5.2.2
The size of the sample needed for the telephone survey ........................................... 61
5.2.3
The logistics of collecting and sorting waste ............................................................. 61
5.3 Is self-reported information on quantities of waste from telephone surveys an adequate
proxy for an on-site audit? ..................................................................................................... 61
5.4 Is useful data available from large corporate companies? ......................................................... 62
5.5 How reliable are existing bulk density factors? ......................................................................... 62
5.6 How reliable is the approach to scaling up the results? ............................................................. 63

6.0

Conclusions................................................................................................................................65
6.1 Significant quantities of waste are produced by pubs, hotels, QSRs and restaurants there is
considerable scope for waste prevention and increased recycling and recovery ........................... 65
6.2 Most waste goes for disposal there is considerable scope for increased recycling ..................... 65
6.3 On-site waste management is still very traditional there is considerable scope for the
introduction of new services................................................................................................... 66
6.4 The overall approach taken by this study has proved to be effective .......................................... 66
6.5 The telephone survey provided useful information but is not on its own an adequate
technique for quantifying the composition of waste .................................................................. 67
6.6 The logistics of collecting waste from the sites proved challenging ............................................ 67
6.7 Opportunities for hospitality businesses .................................................................................. 68

Appendix
Appendix
Appendix
Appendix
Appendix
Appendix
Appendix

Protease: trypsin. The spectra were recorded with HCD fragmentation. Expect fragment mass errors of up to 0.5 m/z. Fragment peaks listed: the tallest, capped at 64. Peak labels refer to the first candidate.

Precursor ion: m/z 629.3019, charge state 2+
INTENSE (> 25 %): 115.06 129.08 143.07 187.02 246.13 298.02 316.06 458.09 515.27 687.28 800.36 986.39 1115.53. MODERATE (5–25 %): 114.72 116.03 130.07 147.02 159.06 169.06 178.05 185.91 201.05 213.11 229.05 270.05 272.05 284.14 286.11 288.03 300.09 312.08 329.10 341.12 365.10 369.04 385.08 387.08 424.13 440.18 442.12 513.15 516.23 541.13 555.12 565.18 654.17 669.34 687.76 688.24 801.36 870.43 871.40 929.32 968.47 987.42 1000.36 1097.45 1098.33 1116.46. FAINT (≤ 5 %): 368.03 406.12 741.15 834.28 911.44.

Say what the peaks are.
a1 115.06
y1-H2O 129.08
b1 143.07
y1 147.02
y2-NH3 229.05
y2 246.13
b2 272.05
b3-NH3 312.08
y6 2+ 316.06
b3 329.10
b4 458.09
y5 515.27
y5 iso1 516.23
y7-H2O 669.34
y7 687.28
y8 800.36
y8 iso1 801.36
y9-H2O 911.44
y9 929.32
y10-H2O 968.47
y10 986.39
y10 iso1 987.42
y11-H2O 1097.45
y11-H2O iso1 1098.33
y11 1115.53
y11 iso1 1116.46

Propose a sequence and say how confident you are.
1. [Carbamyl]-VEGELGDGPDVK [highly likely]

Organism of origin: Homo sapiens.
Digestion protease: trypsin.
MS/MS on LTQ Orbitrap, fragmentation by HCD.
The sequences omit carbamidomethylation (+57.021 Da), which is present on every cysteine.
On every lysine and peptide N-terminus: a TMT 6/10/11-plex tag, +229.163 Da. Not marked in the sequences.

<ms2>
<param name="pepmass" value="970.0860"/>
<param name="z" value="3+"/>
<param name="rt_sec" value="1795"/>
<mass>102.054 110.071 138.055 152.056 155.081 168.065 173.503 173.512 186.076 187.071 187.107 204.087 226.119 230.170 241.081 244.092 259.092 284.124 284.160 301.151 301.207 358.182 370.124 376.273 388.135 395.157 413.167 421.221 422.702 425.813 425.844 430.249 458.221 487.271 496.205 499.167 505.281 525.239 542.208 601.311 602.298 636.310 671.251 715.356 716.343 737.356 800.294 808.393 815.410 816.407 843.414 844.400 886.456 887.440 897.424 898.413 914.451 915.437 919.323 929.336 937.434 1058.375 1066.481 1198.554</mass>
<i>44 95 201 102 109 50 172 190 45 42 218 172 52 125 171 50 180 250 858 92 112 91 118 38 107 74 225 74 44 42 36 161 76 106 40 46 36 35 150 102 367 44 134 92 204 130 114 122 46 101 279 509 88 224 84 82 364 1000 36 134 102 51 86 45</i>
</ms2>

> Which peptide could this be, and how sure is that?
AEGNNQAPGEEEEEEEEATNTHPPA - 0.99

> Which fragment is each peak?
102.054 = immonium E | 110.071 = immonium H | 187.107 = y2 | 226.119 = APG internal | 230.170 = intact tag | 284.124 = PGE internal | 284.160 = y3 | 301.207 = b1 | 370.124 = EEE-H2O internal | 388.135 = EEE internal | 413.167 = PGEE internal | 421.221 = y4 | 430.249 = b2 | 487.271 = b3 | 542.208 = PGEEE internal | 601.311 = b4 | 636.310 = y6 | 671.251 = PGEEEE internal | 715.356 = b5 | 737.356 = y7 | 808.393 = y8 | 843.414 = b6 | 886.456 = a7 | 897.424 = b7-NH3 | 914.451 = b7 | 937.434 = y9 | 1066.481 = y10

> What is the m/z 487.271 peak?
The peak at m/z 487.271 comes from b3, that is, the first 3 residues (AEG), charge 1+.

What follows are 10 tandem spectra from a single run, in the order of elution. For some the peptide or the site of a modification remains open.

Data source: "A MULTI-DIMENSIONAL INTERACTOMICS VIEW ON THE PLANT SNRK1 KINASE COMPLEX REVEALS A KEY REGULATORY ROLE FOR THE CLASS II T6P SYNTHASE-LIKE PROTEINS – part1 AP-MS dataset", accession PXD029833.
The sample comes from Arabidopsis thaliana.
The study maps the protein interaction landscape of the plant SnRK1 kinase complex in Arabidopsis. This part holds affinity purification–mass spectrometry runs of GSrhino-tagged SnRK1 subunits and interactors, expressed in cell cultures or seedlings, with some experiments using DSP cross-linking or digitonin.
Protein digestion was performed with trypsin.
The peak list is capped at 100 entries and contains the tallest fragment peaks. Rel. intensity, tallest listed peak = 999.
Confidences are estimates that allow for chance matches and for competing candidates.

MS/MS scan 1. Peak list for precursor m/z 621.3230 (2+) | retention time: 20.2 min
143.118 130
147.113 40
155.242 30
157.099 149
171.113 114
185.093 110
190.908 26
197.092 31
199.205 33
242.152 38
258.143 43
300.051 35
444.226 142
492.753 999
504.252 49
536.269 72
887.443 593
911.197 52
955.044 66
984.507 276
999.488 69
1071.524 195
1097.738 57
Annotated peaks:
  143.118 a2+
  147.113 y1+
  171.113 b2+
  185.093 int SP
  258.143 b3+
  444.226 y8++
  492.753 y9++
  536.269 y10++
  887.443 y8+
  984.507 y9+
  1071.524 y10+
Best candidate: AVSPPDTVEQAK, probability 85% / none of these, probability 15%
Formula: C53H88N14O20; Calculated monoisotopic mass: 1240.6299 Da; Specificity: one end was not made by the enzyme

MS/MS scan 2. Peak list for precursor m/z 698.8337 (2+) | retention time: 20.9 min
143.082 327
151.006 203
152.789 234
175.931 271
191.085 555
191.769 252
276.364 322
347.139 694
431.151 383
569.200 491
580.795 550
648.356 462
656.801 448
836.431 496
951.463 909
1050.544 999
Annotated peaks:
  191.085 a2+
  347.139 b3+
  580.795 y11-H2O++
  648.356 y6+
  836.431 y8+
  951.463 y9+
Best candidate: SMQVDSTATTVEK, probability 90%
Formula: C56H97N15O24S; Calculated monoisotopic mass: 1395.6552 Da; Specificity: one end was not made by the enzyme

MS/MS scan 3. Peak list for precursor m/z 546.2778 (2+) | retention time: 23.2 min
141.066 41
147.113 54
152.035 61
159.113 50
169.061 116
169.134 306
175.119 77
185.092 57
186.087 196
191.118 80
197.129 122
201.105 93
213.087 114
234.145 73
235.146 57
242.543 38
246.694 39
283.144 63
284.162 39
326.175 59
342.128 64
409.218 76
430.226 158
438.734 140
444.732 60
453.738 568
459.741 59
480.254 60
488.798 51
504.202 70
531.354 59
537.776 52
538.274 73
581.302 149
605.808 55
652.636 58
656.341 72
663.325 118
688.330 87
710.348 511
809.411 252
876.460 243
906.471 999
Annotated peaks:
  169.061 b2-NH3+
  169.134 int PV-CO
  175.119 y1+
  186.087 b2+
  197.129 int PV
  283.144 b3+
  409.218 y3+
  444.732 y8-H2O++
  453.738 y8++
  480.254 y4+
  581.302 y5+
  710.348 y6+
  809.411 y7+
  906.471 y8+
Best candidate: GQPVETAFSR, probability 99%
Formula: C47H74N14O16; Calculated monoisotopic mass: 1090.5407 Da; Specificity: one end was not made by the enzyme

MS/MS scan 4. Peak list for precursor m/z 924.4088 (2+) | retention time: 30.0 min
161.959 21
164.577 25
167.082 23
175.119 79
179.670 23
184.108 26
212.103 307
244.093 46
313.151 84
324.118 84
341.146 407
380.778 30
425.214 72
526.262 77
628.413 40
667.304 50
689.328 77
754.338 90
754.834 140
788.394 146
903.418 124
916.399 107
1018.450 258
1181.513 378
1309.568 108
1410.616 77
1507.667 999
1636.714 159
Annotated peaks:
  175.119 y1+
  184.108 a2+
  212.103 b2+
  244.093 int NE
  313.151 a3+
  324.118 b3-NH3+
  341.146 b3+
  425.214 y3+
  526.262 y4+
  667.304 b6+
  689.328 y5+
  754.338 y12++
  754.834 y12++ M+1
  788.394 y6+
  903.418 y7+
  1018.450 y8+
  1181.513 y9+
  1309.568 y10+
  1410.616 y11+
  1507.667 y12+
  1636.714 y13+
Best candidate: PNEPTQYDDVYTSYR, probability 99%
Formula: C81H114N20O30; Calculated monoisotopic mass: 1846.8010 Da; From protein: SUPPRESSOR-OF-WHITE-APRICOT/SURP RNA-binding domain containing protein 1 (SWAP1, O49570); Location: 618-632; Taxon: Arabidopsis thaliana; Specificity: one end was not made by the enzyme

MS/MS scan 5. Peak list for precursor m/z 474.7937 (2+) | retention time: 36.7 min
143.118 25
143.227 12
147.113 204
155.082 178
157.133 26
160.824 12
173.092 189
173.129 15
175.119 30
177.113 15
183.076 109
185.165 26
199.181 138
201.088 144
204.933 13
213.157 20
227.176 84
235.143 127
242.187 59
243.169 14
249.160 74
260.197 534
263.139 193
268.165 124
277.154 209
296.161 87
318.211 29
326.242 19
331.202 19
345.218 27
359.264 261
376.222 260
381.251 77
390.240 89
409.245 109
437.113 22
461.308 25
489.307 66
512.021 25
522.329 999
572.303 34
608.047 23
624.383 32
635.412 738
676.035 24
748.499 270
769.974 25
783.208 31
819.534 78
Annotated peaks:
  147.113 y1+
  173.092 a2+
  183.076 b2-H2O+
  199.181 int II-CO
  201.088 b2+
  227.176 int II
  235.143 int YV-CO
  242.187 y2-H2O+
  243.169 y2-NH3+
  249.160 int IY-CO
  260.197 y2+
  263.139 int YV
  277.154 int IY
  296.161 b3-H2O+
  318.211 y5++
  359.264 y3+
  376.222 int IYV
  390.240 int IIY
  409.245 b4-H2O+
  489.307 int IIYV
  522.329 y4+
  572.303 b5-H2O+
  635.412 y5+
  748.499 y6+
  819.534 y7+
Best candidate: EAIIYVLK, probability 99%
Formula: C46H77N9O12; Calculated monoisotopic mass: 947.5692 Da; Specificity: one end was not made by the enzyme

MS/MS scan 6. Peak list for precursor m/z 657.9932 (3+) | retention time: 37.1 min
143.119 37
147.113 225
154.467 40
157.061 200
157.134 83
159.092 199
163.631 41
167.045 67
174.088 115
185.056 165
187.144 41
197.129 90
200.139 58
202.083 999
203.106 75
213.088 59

Appendix
Appendix
Appendix

A The composition of mixed waste in the UK nations ................................................................... 69


B The composition of mixed waste from waste audits .................................................................. 74
C Example of waste audit map................................................................................................... 80
D Corporate waste survey ......................................................................................................... 81
E Bulk density data ................................................................................................................... 85
F Telephone survey questionnaire .............................................................................................. 87
G Recycling market assumptions ................................................................................................ 95
H Average estimated meal weight .............................................................................................. 96
I Literature review and bibliography ........................................................................................... 97
J Peer review by SRI Research and WRAPs comments on the points made ................................. 119

The Composition of Waste Disposed of by the UK Hospitality Industry 8

1.0

Introduction

1.1

Background

1.1.1 The hospitality sector


Latest figures indicate that the hospitality sector employs around 2.4 million people across the UK.3 The sector
comprises a diverse range of business activities including hotels, pubs, restaurants, catering services, holiday
parks and caravan/camping sites. Major five-star hotels and corporate catering and facilities management
companies are included alongside modest bed and breakfast establishments and seasonal cafs.4 Statistics on
the size and composition of the sector are available from a number of sources; a report prepared by Horizons for
Success gives the following figures in its latest research in terms of number of outlets.5
Table 2

Subsector

Profit

Cost

Profile of the hospitality sector in the UK in 2010

Parameter

Number of
outlets

% of sector

% of sector
eligible for
inclusion in this
research

Hotels

45,840

17.7

17.7

Restaurants

27,738

10.7

10.7

Quick Service

31,368

12.1

12.1